SLC6A3 polymorphism and response to methylphenidate in children with ADHD: A systematic review and meta‐analysis

SLC6A3 polymorphism and response to methylphenidate in children with ADHD: A systematic review... INTRODUCTIONAttention‐deficit hyperactivity disorder (ADHD) is a common neurobehavioral disorder seen in about 3.4% of children and adolescents worldwide (Polanczyk, Salum, Sugaya, Caye, & Rohde, ). The prevalence rate of ADHD varies from 1.0% in Germany to 7.4% in Great Britain (Štuhec, Švab, & Locatelli, ). Polanczyk et al. () found ADHD to have similar prevalence rates in Europe and North America. Dopamine is a major neurotransmitter in the pharmacological mechanisms of psychostimulants. The dopamine transporter (DAT1) is a protein encoded by SLC6A3 (located on chromosome 5p15.3). Methylphenidate (MPH) is known to improve ADHD symptoms by inhibiting the dopamine transporter responsible for dopamine reuptake from the synaptic cleft into presynaptic terminals. MPH inhibits the reuptake of monoamines, such as dopamine and noradrenaline, and increases the synaptic and extrasynaptic concentrations of these neurotransmitters (Madhusoodanan & Goia, ). Stimulation of the non‐vesicular release and inhibition of monoamine oxidase A activity have also been reported. Moreover, MPH prolongs postsynaptic and presynaptic receptor interactions (Dinis‐Oliveira, ). However, MPH is effective in about 70% of ADHD children (Bolea‐Alamañac et al., ; Hodgkins, Shaw, Coghill, & Hechtman, ). While the reasons for this response variability among patients are unclear, they are likely to be multifactorial (Adler, http://www.deepdyve.com/assets/images/DeepDyve-Logo-lg.png American Journal of Medical Genetics Wiley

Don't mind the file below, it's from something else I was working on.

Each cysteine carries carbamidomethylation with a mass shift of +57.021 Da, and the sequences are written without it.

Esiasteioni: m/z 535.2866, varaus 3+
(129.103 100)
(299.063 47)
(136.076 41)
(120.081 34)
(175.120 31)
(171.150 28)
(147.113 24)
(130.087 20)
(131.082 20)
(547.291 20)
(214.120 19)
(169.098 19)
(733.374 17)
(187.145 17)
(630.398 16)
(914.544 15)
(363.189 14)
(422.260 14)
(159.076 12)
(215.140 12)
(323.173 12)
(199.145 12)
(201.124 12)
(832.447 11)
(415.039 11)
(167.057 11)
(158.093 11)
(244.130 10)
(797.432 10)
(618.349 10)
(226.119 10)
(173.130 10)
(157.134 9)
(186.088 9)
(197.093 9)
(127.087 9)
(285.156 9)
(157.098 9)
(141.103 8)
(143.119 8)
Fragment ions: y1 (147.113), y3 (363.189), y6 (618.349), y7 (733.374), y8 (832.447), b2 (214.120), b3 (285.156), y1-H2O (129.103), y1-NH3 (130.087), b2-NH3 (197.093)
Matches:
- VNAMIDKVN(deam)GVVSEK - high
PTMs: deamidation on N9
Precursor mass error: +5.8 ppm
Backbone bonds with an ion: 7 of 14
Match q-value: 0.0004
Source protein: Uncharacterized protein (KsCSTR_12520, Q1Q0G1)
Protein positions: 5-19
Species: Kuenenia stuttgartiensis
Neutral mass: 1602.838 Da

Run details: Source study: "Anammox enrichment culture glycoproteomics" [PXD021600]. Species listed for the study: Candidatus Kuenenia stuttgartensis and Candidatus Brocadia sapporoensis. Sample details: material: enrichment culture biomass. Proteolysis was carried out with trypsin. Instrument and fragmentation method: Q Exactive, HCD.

SLC6A3 polymorphism and response to methylphenidate in children with ADHD: A systematic review and meta‐analysis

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Publisher
Wiley Subscription Services, Inc., A Wiley Company
Copyright
© 2018 Wiley Periodicals, Inc.
ISSN
1552-4841
eISSN
1552-485X
D.O.I.
10.1002/ajmg.b.32613
Publisher site
See Article on Publisher Site

Abstract

INTRODUCTIONAttention‐deficit hyperactivity disorder (ADHD) is a common neurobehavioral disorder seen in about 3.4% of children and adolescents worldwide (Polanczyk, Salum, Sugaya, Caye, & Rohde, ). The prevalence rate of ADHD varies from 1.0% in Germany to 7.4% in Great Britain (Štuhec, Švab, & Locatelli, ). Polanczyk et al. () found ADHD to have similar prevalence rates in Europe and North America. Dopamine is a major neurotransmitter in the pharmacological mechanisms of psychostimulants. The dopamine transporter (DAT1) is a protein encoded by SLC6A3 (located on chromosome 5p15.3). Methylphenidate (MPH) is known to improve ADHD symptoms by inhibiting the dopamine transporter responsible for dopamine reuptake from the synaptic cleft into presynaptic terminals. MPH inhibits the reuptake of monoamines, such as dopamine and noradrenaline, and increases the synaptic and extrasynaptic concentrations of these neurotransmitters (Madhusoodanan & Goia, ). Stimulation of the non‐vesicular release and inhibition of monoamine oxidase A activity have also been reported. Moreover, MPH prolongs postsynaptic and presynaptic receptor interactions (Dinis‐Oliveira, ). However, MPH is effective in about 70% of ADHD children (Bolea‐Alamañac et al., ; Hodgkins, Shaw, Coghill, & Hechtman, ). While the reasons for this response variability among patients are unclear, they are likely to be multifactorial (Adler,

Journal

American Journal of Medical GeneticsWiley

Published: Jan 1, 2018

Keywords: ; ; ; ; ;

References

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